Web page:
Much of Christianity here in the West has taken an interesting turn. Rather than being an experiential communion with Life Himself, it often takes one of two forms: a set of beliefs based on a particular interpretation of the Bible or a platform for social morality and progress. The drawbacks to the latter idea I have already written about here.
In regards to the former group, “being right” is of the utmost concern. In these circles, topics such as apologetics and “defending their faith” are popular. It makes sense though. For them, Christianity is a philosophical system comprised of particular beliefs and doctrine. Challenge those things, and their entire religion can potentially come crashing down. The more extreme folks in this group are often labeled as fundamentalists, which may or may not be an accurate label since that term is so widely thrown around these days for Christians who have conservative ideas.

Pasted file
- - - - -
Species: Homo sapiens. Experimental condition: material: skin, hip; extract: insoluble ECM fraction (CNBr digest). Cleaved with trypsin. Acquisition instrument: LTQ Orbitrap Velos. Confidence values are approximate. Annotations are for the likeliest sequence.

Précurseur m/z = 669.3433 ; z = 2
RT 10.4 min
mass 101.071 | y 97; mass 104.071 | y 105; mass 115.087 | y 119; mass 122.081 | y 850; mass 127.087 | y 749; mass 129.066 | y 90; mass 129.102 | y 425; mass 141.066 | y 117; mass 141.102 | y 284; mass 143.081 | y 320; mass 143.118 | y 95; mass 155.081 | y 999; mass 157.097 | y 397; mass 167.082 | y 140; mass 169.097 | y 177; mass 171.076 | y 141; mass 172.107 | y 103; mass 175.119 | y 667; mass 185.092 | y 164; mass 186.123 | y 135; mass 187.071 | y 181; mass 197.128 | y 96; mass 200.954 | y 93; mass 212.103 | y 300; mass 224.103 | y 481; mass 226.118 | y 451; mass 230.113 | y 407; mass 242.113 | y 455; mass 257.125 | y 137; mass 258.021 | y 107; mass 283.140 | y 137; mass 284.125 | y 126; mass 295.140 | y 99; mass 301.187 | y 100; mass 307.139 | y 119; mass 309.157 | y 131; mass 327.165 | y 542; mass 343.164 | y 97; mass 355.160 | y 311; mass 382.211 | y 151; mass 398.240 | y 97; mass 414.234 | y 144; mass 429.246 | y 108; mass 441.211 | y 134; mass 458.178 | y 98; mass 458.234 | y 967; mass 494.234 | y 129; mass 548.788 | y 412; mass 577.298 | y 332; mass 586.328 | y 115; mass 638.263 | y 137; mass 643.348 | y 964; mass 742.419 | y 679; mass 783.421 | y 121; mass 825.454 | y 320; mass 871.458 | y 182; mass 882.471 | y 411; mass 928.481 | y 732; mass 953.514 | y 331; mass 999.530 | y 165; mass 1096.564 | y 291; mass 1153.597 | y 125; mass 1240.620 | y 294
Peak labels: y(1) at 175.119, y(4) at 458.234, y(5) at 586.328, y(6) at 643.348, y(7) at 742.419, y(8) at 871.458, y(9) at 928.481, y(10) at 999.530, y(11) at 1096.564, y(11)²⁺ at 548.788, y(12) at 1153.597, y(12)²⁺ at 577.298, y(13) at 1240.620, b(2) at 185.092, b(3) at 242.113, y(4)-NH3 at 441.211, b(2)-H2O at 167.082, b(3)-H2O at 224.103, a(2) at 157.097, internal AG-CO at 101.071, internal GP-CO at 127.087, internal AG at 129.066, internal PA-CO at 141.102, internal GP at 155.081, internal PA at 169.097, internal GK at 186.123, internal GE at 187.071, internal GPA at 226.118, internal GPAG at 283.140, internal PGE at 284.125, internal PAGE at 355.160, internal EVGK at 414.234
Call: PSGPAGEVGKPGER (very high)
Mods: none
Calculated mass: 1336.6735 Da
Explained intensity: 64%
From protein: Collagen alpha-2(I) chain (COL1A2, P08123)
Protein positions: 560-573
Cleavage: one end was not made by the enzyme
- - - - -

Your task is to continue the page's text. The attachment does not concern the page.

The main disadvantage to this kind of belief system is that it is the biggest manufacturer of disbelief. Bart Ehrman is a prime example. Continue reading Belief itself as the end